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ARS Home » Northeast Area » Leetown, West Virginia » Cool and Cold Water Aquaculture Research » Research » Publications at this Location » Publication #393185

Research Project: Integrated Research Approaches for Improving Production Efficiency in Rainbow Trout

Location: Cool and Cold Water Aquaculture Research

Title: Genome-wide mapping of quantitative trait loci that can be used in marker-assisted selection for resistance to bacterial cold water disease in two commercial rainbow trout breeding populations

Author
item Vallejo, Roger
item Evenhuis, Jason
item CHENG, HAO - University Of California, Davis
item FRAGOMENI, BRENO - University Of Connecticut
item Gao, Guangtu
item Liu, Sixin
item Long, Roseanna
item Shewbridge, Kristy
item SILVA, RAFAEL M. - Zoetis
item Wiens, Gregory - Greg
item Leeds, Timothy - Tim
item MARTIN, KYLE - Troutlodge, Inc
item Palti, Yniv

Submitted to: Aquaculture
Publication Type: Peer Reviewed Journal
Publication Acceptance Date: 6/29/2022
Publication Date: N/A
Citation: N/A

Interpretive Summary: Bacterial cold water disease (BCWD) causes significant mortality and economic losses in rainbow trout aquaculture. The main goal of our research is to improve genetic resistance against this disease using state-of-the-art genome-wide association analyses and genomic selection approaches that improve the accuracy of genetic merit predictions in commercial breeding populations. Commercial rainbow trout breeding is complicated by multiple populations that spawn naturally at different times of the year and often multiple year-classes are maintained. Previously, we found that resistance to BCWD was controlled by five to six chromosome regions that harbor genes with moderate to large effect on disease resistance in a single commercial population. In the current study, we conducted genome-wide association analysis using rainbow trout from an additional commercial population that was originated from the same source population. Our results confirmed that resistance to BCWD is controlled by five to nine chromosome regions with moderate to large effects on disease resistance in the two populations. While the chromosome region with largest effect was shared between the two populations, other moderate-large effect chromosome regions were not shared by the two populations. This result shows that it is important to conduct new genomic analysis in each population to validate the results from previous studies as differences in the genetic architecture of disease resistance can exist even between populations originating from the same source.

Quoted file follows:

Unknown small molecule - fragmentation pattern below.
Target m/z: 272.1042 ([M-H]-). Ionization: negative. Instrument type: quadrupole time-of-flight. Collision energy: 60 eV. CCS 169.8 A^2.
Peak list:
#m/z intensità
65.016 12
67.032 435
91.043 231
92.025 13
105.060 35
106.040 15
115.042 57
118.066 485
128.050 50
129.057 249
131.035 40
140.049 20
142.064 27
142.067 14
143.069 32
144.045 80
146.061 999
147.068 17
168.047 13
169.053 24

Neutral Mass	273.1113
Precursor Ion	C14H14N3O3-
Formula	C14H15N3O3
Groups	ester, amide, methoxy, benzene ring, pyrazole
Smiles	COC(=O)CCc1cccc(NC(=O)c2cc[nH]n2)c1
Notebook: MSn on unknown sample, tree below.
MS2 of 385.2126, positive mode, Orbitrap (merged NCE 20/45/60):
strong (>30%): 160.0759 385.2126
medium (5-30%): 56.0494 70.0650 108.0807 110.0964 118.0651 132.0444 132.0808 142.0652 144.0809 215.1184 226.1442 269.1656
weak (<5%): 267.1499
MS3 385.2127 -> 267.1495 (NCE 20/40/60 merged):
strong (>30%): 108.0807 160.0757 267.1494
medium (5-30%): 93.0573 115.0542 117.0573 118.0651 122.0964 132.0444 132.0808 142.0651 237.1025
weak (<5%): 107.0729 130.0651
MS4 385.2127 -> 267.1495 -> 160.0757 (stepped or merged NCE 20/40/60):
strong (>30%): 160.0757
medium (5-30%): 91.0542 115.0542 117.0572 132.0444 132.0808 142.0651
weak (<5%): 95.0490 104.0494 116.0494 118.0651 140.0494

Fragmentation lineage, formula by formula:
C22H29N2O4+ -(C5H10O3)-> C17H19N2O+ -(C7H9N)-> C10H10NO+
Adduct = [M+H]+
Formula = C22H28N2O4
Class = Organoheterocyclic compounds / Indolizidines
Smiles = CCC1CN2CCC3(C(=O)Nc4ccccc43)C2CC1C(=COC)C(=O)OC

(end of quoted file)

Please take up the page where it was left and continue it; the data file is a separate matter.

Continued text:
Technical Abstract: Bacterial cold water disease (BCWD), caused by Flavobacterium psychrophilum, is a frequent and problematic disease in rainbow trout (Oncorhynchus mykiss) aquaculture. A focus of our research is to improve genetic resistance against this disease in commercial populations. Commercial rainbow trout breeding is complicated by multiple populations that spawn naturally at different times of the year and often multiple year-classes are maintained. Previously, we found that resistance to BCWD in the 2013 year-class (YC) of the Troutlodge May spawning breeding population was controlled by oligogenic inheritance of five to six moderate to large effect QTL and many small effect loci. In the current study we performed genome-wide association analyses using rainbow trout from YC 2015 and YC 2016 that were separated as two closed breeding populations for seven generations. Our results confirmed that resistance to BCWD in the even-year population (YC 2016) is also controlled by oligogenic inheritance of nine QTLs with moderate-large effects that individually explained 2.1% - 34.7% of the additive genetic variance. The nine QTL regions detected in YC 2016 jointly explained up to 88% of the additive genetic variance and the five detected QTLs in YC 2015 jointly explained up to 61% of the genetic variance. The largest effect and most significant QTL is shared between the two YC populations on chromosome Omy25. This QTL was previously shown to be useful for marker-assisted selection (MAS) in the odd-year may spawning population and it should also be the best candidate for MAS in the even-year population. On the other hand, two other moderate-large effect QTL were not shared by the two YC populations, demonstrating that differences in the trait genetic architecture can exist between populations that were originated from the same source due to founders’ effect and genetic drift in small populations.